Jessica Carollo: Like, Irina there is so much more then meets the eye. Although she may not speak much of the language she is still very much in tuned to what’s going on around her. There’s a good amount of time i’m on stage i’m not talking but i’m listening. I’m learning just how patient I can be and the value of her voice. When she does speak, it’s worth paying attention to.
Michael Meth: I am learning that I can be complacent and naïve when it comes to accepting surface reality.
Kristen Gehling: I’m learning how to trust my instincts and surrender to the choices I make. Miller did not give us truths, only suggestions. We don’t know if the room is bugged. We don’t know if anyone is listening. We don’t know if the government is hunting Sigmund. We don’t know who is aligned with who – if anyone is at all! And who the heck is the random dancing Swedish girl? It’s scary to fail. I might choose wrong, Maya may get herself into trouble. We’ll never know the outcome, Miller didn’t write it. So, I have to dive in and trust I resurface.
Review Fix: What are your ultimate goals for this production or your company for the future?
Barnaby Edwards: For this production, I would like audiences to embrace the idea presented in an almost forgotten play by one of the most important playwrights who ever lived. As with Tennessee Williams, the later plays that Miller wrote have tended to be either misunderstood, or not supported by producers, critics, and audiences alike. This play is no different, and possibly an even more neglected piece given its lack of a major New York production. I hope seeing this piece will encourage people to take a look at some of the other plays he wrote in the 1970s, and even more so in the 1990s, that are no less relevant and to the world we find ourselves in today.
Review Fix: What’s next?
Jessica Carollo: I’m very fortunate enough to not only be an actress. I’m also a producer and video editor. I’m the Producer of an online series called, NYC Smile 4 Me where we go around different red carpets asking the simple question, “What makes you smile?” Based on their answer we do a full interview. I’ve been a part of it for 3 years now and since it’s award season for theatre in New York, we’ll be busy. Please visit nycsmile4me.com to check out our past interviews which include Morgan Freeman, Helen Mirren, Bette Midler, Lin Manuel Miranda and many others!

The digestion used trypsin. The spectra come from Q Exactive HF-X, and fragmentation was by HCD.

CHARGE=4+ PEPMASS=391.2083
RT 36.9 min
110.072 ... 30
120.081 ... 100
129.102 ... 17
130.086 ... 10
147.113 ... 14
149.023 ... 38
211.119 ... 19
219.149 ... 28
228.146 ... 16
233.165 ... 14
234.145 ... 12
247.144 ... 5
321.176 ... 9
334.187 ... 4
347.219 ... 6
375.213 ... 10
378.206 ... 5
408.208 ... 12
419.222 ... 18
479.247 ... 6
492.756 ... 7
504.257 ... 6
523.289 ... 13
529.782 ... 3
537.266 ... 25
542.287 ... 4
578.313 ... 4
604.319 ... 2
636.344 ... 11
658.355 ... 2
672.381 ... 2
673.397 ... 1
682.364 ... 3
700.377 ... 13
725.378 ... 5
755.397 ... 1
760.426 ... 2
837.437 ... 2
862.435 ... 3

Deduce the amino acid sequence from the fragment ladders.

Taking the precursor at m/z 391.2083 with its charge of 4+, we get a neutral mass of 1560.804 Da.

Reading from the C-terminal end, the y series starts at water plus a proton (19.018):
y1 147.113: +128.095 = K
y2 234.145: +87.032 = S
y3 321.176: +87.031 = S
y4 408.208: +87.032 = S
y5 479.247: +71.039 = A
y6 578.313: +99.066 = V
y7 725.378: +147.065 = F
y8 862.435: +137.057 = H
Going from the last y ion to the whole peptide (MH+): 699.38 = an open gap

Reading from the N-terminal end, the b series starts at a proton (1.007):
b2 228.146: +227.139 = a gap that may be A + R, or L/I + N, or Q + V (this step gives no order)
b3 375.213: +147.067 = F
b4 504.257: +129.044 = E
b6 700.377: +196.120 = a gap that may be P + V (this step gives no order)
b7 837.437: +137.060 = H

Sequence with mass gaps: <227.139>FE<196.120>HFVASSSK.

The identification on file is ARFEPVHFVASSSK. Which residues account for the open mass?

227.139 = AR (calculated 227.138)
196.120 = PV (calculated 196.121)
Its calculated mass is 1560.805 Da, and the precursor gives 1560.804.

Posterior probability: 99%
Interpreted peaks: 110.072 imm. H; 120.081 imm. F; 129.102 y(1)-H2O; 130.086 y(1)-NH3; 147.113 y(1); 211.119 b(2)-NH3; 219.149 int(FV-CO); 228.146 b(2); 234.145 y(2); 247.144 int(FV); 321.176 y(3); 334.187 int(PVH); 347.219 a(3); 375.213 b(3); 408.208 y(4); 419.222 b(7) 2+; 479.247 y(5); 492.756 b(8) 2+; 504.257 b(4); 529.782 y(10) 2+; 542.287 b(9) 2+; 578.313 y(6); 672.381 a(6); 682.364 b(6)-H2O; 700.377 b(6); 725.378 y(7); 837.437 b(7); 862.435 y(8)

Jon Spano: Getting my play Dennis to the next tier of production since it’s successful first staging this past April. Then doing a staged-reading of Sebastian, which is a prequel to Tennessee Williams’ Suddenly Last Summer. And it pertains to today’s political shenanigans and attitudes. I also have a screenplay adapted from my play Muskego Lake, that I’d like to get to Lifetime. As an actor, I’m aiming towards more film and TV work, and of course theatre.
Kristen Gehling: I closed a two-person musical (“John and Jen”) two days ago in Alabama. I Skyped in for the first read-through with this lovely cast. After this, I have a month before I head to The Finger Lakes Musical Theatre Festival to play the role of Raffaela in “Grand Hotel” directed and choreographed by Brett Smock.
Barnaby Edwards: Next up for Regeneration is Michael Cristofer’s “The Shadow Box”, which won the Pulitzer Prize and the Tony Award in 1977 and asks us what happens when our health fails, how we react, and how are we supported; once more it is a timely discussion we should be having given the important of healthcare in our national discourse, which is what Regeneration strives to encourage.
The Archbishop’s Ceiling by Arthur Miller
May 9 – 19
(Thursday – Saturday @ 7:00 p.m. and Sunday @ 2;00 p.m.
with a special Monday showing (May 13) @ 7:00 p.m.